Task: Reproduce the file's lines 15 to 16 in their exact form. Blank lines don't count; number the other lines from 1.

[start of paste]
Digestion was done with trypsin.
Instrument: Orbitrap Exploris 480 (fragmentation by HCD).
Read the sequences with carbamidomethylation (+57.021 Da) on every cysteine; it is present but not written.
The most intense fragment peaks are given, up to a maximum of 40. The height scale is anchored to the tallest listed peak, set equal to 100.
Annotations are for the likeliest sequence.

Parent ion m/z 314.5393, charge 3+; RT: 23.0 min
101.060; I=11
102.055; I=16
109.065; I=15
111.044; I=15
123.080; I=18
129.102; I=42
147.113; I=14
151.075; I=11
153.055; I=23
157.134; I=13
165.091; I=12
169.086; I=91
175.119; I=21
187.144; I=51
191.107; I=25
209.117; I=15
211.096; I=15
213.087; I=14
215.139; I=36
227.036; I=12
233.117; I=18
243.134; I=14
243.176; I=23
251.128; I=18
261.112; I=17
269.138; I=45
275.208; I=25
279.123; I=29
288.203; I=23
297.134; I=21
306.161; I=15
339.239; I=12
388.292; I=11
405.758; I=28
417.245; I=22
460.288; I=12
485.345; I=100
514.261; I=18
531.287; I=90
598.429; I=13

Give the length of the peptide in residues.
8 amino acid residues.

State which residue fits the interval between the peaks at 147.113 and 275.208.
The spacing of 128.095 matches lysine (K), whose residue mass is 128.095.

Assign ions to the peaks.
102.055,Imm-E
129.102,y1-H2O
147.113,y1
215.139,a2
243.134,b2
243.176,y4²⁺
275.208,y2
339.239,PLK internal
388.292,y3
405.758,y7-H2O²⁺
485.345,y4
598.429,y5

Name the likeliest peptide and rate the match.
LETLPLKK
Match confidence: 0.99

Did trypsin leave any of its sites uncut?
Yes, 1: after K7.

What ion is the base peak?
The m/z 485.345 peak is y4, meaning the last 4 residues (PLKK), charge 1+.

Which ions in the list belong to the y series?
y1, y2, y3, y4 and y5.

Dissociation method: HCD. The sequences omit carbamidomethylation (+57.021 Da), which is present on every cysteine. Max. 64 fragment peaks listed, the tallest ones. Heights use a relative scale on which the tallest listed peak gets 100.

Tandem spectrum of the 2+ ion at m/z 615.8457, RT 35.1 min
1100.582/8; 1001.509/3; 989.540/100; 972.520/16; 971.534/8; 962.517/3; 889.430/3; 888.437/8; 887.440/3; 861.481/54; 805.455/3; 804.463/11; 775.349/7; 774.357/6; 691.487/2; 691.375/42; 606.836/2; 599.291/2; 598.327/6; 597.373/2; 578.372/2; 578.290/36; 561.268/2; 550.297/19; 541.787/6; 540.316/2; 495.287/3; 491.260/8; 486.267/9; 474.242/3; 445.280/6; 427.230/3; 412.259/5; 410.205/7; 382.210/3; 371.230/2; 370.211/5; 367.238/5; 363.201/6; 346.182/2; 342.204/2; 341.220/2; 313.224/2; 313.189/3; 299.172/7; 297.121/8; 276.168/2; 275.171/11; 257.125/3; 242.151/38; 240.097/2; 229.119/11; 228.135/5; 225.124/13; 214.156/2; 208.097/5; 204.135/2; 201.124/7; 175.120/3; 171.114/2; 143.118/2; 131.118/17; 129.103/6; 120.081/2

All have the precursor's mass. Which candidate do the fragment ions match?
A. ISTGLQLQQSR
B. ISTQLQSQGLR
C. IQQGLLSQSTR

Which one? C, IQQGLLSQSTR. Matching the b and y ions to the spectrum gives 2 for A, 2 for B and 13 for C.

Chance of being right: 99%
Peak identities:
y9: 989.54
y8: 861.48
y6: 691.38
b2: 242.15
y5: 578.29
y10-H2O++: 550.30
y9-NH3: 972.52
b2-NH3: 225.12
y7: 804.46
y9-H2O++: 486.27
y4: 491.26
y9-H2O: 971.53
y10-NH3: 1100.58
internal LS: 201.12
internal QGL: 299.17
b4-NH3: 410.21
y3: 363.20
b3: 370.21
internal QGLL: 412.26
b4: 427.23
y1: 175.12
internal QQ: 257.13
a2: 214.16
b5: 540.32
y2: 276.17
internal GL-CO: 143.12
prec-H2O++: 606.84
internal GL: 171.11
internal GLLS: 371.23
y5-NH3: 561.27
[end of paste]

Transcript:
153.055; I=23
157.134; I=13